philotimology: the art of meaning-making
“Philotimo” literally translates “love of honour” from Greek meaning the array of values, that could be summed as a “way of life”. It was regarded the highest meta-virtue in the Ancient Greek society. Philotimology as we introduced it in the context of contemporary humanities is a paradigm of “way of life” analysis, deconstruction of meaning-making and critical scrutiny of justifications of the sense in human actions. As a broad umbrella, it unites under its scope philosophy of science, epistemology, methodology, ontology, anthropology, religion, ideology, design and -disciplinarity.
The first written references mentioning philotimo are found in Pindar from 6-7 centuries BC. He refers to it as love of honour for distinction, ambition, often in negative way. More positive connotations the notion acquired during the rise of Athenian empire in 5-4 centuries BC. Thales is quoted saying 'Phitotimo to the Greek(s) is like breathing’. Homer mentions philotimo in reference to Achilles’ anger when Agamemnon took away Queen Briseis, his prize for the bravery on the battlefield. Plato read the notion critically in Republic (Book 1) as ‘desiring honour’.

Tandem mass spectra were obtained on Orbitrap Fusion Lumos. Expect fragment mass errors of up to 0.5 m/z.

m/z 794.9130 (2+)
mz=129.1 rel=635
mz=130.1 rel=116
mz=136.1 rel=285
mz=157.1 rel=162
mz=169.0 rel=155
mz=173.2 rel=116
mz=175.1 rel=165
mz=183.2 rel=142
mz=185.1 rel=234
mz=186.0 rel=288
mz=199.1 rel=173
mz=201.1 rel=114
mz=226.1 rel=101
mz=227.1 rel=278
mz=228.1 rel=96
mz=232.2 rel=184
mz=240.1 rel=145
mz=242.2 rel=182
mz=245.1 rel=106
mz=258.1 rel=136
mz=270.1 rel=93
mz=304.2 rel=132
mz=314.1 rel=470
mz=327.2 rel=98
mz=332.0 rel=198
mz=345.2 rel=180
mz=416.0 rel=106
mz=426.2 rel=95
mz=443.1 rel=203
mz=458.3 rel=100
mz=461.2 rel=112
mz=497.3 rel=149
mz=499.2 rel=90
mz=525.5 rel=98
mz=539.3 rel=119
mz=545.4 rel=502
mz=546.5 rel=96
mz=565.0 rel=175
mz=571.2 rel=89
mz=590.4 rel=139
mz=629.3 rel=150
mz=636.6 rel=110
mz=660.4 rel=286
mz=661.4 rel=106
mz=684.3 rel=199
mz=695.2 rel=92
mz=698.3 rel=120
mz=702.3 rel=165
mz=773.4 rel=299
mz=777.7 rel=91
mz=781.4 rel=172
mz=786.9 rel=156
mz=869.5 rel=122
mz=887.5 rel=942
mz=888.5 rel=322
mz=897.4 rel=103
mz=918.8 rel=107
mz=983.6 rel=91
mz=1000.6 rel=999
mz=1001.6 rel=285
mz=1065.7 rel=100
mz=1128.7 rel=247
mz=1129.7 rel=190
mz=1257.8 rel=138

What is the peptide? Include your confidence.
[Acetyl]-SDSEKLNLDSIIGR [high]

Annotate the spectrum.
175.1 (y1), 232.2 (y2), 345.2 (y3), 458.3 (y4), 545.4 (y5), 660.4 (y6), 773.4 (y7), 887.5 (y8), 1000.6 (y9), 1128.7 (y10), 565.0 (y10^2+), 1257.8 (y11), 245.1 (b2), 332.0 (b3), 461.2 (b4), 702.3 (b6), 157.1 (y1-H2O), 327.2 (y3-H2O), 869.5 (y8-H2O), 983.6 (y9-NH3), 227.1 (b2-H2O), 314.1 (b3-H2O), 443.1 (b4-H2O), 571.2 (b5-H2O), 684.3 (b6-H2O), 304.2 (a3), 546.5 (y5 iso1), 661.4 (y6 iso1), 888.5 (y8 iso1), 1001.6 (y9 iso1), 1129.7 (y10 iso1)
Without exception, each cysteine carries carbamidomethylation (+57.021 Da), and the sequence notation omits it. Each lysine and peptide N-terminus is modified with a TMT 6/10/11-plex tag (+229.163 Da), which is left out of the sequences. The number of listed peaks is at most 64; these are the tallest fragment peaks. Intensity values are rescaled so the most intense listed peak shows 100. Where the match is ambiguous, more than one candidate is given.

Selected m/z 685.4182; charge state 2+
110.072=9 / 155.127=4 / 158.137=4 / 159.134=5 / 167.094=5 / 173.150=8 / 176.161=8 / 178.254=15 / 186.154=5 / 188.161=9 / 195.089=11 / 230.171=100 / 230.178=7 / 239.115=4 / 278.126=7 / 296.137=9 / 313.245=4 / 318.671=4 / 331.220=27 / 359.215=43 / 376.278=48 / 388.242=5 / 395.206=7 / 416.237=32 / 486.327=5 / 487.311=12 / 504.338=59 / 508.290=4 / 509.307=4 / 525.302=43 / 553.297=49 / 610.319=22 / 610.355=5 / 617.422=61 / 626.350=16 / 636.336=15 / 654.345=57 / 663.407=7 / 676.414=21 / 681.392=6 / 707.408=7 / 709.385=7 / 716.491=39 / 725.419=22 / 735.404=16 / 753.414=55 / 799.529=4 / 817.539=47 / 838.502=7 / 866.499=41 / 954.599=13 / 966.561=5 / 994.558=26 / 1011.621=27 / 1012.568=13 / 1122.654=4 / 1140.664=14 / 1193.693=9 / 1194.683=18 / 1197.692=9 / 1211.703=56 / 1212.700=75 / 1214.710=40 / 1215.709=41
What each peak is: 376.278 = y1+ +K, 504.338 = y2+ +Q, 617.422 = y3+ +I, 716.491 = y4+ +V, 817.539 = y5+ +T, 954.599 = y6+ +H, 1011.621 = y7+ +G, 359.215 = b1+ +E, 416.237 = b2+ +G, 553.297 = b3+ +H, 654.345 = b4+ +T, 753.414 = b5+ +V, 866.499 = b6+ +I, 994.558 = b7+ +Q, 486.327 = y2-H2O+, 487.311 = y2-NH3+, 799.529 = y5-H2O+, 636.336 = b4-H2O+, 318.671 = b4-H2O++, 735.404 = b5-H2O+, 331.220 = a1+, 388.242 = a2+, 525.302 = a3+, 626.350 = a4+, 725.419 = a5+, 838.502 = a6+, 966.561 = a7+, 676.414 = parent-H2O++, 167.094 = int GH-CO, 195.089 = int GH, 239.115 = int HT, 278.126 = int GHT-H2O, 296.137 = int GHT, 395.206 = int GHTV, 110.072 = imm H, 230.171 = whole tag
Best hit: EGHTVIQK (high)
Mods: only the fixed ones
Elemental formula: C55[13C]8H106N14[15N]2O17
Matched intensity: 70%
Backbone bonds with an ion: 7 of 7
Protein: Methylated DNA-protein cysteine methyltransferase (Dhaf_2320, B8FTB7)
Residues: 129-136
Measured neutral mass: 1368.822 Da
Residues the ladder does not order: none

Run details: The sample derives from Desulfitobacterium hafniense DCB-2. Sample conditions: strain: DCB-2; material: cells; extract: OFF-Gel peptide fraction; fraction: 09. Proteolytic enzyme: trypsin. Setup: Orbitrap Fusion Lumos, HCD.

The way of life is defined by the matrix of virtues and values, being a naturalised and materialised construction of the imaginary. Justice, for example, is one of the core transcultural elements recurrent in multiplicity of anthropological contexts. It is a complex constellation of values which inform the perception of ‘the right thing to do’, legacy and the future. Praxis, as the mode of active production of life (for instance in Hannah Arendt definition of ‘vita activa’) is the agency of philotimology. The methods of making (and consciously producing) meaning are the centre of philotimological inquiries.